Get vaccinated – it’s safe, effective, and free. Vaccination is the most important tool to end the COVID-19 pandemic.

On this page:

 

How to get vaccinated:

My Turn

Check myturn.ca.gov or call 1-833-422-4255 to book an appointment or find a walk-in site near you. Third or booster shots are available for those eligible.

Vaccines.gov

Use the CDC’s Vaccines.gov to book an appointment or find a walk-in site near you.

You can also check with your healthcare provider or local pharmacy.


Who can get vaccinated

Any Californian aged 12 and up can get vaccinated, for free. 

Your insurance or immigration status does not matter. No one will ask about your immigration status when you get vaccinated.

Vaccinations for kids

Pfizer’s COVID-19 vaccine is authorized by the FDA for kids aged 12 and up. It was found to be safe and effective in protecting children as young as 12 in clinical trials.


How COVID-19 vaccines work

Illustration of a women getting a bandage on her arm after vaccination

Vaccines are highly effective against severe COVID-19. No fully-vaccinated person died due to COVID-19 during clinical trials of the three authorized vaccines.

COVID-19 vaccines teach our immune systems how to fight the virus that causes COVID-19. It takes a few weeks after vaccination for the body to build immunity against the virus. That means it is possible you could still get COVID-19 just after vaccination. 

What we know

  • Vaccinations can prevent nearly all COVID-19-related hospitalizations and deaths. Post-vaccination cases are extremely rare.
  • Vaccinations reduce the spread of COVID-19.
  • COVID-19 vaccines are effective against variants of the virus currently circulating in the United States, including the Delta variant.
  • People with weakened immune systems, including those who take immunosuppressive medications, may not be protected even if fully vaccinated.

What we’re still learning

  • How long COVID-19 vaccine protection lasts.

Once you’re vaccinated

When you’re fully vaccinated, you can return to activities you did before the pandemic. But stay aware of public health recommendations that still apply to you.

Read CDPH’s Get the Facts on Vaccines.


Side effects

After COVID-19 vaccination, you may have some mild side effects. These are normal signs that your body is building immunity. More serious side effects rarely happen.

Mild side effects

Common mild side effects include: 

  • Soreness, redness, or swelling where you got the shot
  • Feeling tired, headache, muscle pain, chills, fever, or nausea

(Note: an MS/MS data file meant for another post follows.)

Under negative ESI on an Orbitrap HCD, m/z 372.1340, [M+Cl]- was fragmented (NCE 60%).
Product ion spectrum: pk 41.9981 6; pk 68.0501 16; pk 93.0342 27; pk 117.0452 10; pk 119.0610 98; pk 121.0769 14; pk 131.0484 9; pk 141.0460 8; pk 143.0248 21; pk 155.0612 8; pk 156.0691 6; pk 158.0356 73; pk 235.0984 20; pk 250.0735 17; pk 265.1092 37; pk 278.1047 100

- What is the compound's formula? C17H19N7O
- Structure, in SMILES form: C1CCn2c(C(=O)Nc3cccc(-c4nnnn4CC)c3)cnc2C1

Side effects may affect your ability to do daily activities, but should go away in a few days. Some people have no side effects.

Rare but serious side effects

Blood clots

Rarely, women under 50 who get the Johnson & Johnson vaccine have a risk of blood clots with low platelets. This risk is not seen in other COVID-19 vaccines. Read CDPH’s Fact Sheet: Johnson & Johnson COVID-19 Vaccine Benefits and Risks.

Myocarditis and pericarditis

Some young people have developed inflammation of heart muscle or membrane after getting a Pfizer or Moderna vaccine. Despite this, the CDC believes that the benefits of COVID-19 vaccination outweigh the risks. Read more in these CDPH fact sheets:

Reporting side effects of vaccines

If you have experienced a side effect after COVID-19 vaccination, you can report it to:

  • VAERS (Vaccine Adverse Event Reporting System)
  • V-safe (After Vaccination Health Checker)

When to call the doctor

In most cases, discomfort from pain or fever is a normal sign that your body is building protection. Contact your doctor or healthcare provider if:

  • The redness or tenderness where you got the shot gets worse after 24 hours
  • Your side effects are worrying you or do not seem to be going away after a few days

If you get a COVID-19 vaccine and you have a severe reaction, seek immediate medical care by calling 911. Learn more about COVID-19 vaccines and rare severe allergic reactions.


Booster shots and additional doses

Booster shots

Booster shots of the Pfizer vaccine are now recommended if you:

  • Got a Pfizer vaccination at least six months ago, and
  • Are 65 or older, or
  • Are a long-term care resident that is 18 or older, or
  • Are 50-64 and have an underlying medical condition, or
  • Are 50-64 and at increased risk due to social inequity (including that of communities of color)

You may also consider getting a booster if you:

  • Are 18-49 and have an underlying medical condition or are at increased risk due to social inequity, or